“Whenever we turn inward to check in with our true feelings; to check in with our intuitive wisdom; or to find our true expressiveness, we’re lighting up the vagus nerve.” Dr Glenn Doyle

 

It’s as easy as breathing

Our initial response to anxiety and stress is often channeled through deep considered thinking. We play out worst-case scenarios in our minds and drown in negativity. It can also manifest physically through a tight chest and sweaty palms. Breathing offers a different approach to responding to stress or anxiety as it targets the body directly. By breathing deep and slow we can calm our minds and sometimes even gain immediate relief. 

“the vagal tone is correlated with capacity to regulate stress responses and can be influenced by breathing; its increase through meditation and yoga likely contribute to resilience and the mitigation of mood and anxiety symptoms.” Frontiers

 

The vagus nerve is in direct correlation with our capacity to regulate stress responses. This response can be managed through conscious breathing. By stimulating the vagus nerve, your body is calmed and can even activate oxytocin release, this in turn can generate feelings of connection and stress relief. 

“If we’re breathing really shallowly and fast, it causes our nervous system to up-regulate and we feel tense and anxious. If we’re breathing slowly, it actually turns on the anti-stress response.”Elissa Epel 

Humans are complicated, we are often drowned by our own thoughts, feelings and traumas. Becoming attuned to your vagus nerve unfortunately won’t fix everything. But, it may become a helpful friend. There are not many functions that we can choose to control, but we can control how and when we breathe. Next time you feel overwhelmed, overworked or stressed, try out some basic breathing exercises to bring you back to yourself and look after that vagus nerve. 

“In the same way that mindfulness practice isn’t just meditation, breathing as a practice isn’t just waking up every morning and doing 10 minutes of box breathing. It’s also important to be aware of the way you breathe in everyday life (or while you’re checking your email).”Kira NewmanAT

 

Breathing exercises

Take the time now to try out some of these short desk friendly exercises, notice how your breath, body and mind feel. I think it is also important to not overcomplicate the action of conscious breath. Sometimes it is just as powerful to check in with your breath periodically through the day. As always, we would love to hear your thoughts on this, perhaps you already have some favourite breathing exercises you can share with us. 

breathing exercises

Share your thoughts and keep in touch by signing up  to our newsletter below! You can find our previous blog posts by clicking here.

Thanks for reading,

 Alice.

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Finding Your Ikigai

Is ikigai the ultimate answer?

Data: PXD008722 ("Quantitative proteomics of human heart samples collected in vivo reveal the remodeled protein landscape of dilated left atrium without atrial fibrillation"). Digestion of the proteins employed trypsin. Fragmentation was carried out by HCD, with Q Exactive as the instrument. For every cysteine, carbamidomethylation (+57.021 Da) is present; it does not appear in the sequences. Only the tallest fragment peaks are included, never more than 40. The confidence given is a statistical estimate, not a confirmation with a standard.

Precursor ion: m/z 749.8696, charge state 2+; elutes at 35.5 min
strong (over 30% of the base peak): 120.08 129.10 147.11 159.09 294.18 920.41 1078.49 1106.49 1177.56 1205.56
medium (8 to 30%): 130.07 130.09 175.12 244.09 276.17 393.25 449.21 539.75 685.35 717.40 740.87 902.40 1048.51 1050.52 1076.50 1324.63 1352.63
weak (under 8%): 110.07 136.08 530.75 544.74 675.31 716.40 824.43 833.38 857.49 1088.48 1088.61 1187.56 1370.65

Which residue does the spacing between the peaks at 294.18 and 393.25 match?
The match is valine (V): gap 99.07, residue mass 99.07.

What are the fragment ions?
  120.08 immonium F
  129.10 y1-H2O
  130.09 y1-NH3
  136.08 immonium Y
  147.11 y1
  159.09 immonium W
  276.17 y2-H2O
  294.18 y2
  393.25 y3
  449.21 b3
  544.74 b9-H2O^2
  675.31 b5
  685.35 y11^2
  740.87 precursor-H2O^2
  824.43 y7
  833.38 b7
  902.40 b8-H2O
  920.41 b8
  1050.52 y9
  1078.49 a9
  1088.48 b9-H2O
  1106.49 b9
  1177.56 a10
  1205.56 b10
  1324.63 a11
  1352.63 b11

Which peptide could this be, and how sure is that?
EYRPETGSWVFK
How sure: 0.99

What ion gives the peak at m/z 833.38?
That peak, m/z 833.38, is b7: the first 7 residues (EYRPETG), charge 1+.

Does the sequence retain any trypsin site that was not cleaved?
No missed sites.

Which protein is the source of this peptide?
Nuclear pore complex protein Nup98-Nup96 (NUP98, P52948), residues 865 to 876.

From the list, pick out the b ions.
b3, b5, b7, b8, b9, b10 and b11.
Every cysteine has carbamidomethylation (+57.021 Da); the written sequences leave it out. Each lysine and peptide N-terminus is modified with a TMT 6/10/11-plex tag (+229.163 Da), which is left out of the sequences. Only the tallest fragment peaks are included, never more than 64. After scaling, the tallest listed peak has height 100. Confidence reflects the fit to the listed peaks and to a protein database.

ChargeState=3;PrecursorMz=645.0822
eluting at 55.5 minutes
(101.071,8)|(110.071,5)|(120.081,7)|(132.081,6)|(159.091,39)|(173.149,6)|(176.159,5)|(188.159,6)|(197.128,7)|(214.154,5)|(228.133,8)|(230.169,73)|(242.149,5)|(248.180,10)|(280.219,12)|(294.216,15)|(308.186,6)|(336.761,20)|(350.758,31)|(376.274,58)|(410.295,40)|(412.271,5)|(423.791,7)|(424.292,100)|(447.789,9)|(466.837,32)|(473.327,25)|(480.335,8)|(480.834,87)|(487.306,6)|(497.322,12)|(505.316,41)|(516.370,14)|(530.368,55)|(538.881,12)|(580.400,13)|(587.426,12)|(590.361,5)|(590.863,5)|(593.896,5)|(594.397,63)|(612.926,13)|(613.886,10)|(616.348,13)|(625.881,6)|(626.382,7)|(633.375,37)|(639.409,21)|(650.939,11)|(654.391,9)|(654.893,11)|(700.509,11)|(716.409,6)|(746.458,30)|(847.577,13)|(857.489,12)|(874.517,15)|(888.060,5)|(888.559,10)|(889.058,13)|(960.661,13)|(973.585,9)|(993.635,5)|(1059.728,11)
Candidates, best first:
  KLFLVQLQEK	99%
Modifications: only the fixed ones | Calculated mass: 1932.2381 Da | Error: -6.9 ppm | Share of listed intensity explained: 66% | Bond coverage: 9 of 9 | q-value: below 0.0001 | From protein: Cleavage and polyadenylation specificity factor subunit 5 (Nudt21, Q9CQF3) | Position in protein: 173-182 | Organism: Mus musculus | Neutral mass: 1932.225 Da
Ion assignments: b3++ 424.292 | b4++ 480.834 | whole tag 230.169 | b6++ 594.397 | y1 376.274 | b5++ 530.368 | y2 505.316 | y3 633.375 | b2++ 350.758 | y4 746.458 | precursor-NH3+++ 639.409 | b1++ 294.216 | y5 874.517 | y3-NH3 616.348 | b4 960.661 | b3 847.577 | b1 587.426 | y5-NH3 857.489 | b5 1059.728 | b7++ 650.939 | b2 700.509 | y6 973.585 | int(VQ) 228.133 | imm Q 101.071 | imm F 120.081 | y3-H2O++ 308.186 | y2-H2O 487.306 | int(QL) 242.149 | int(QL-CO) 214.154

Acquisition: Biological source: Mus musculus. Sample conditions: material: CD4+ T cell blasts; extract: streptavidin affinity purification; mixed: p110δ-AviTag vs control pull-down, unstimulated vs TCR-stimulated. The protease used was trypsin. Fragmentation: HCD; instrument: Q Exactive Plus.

The Man Who Wanted To See It All

I recently stumbled across a documentary titled, The Man Who Wanted To See It All. It told the story of Heinz Stücke, in 1962 he left Germany and set off on a bike ride touring the world which spanned close to 50 years and covered enough distance to circumnavigate the world 15 times around.

What I found striking about this documentary is that Heinz did not set out to be the best cyclist, or the best photographer and any records that he broke were seemingly a welcomed accident. His soul focus and purpose were set on experience, connection, seeing and being. After leaving his home town in 1962, Heinz decided to not return home as he deemed going home as the end of his adventure. After over 50 years of nomadic living, this is where the documentary found its focus.

The documentary shows Heinz putting his memories in order and sorting through his tens of thousands of photographs, reuniting with family and friends and reflecting on his achievements and sacrifices. Something that has stuck with me since watching this documentary was how his friends spoke of his life journey. Friends from childhood reflected on his journey with great solace, they asked the question “I wonder if he is happy?”. The conversation felt heavy and remorseful. In contrast, the family that grew close with Heinz in Japan spoke of Heinz and his journey with tremendous joy and fascination, they remarked that Heinz had achieved Ikigai. But what is Ikigai and how do you find your ikigai?

 

“I consider myself a treasure trove, what I hope of the day is that it gives me the pleasure of finding something new” – Heinz Stücke: Home is Elsewhere.

 

What is ikigai?

Ikigai roughly translates to, a reason for being. The word itself is composed of two worlds: iki, which means life and gai, which describes value or worth. The word can be used similarly to happiness but ecompasses a deeper nuance. Ikigai is also about discovering your purpose and aligning your actions with this. If you have a clear sense of purpose, you can then align your sense of purpose with your values and goals.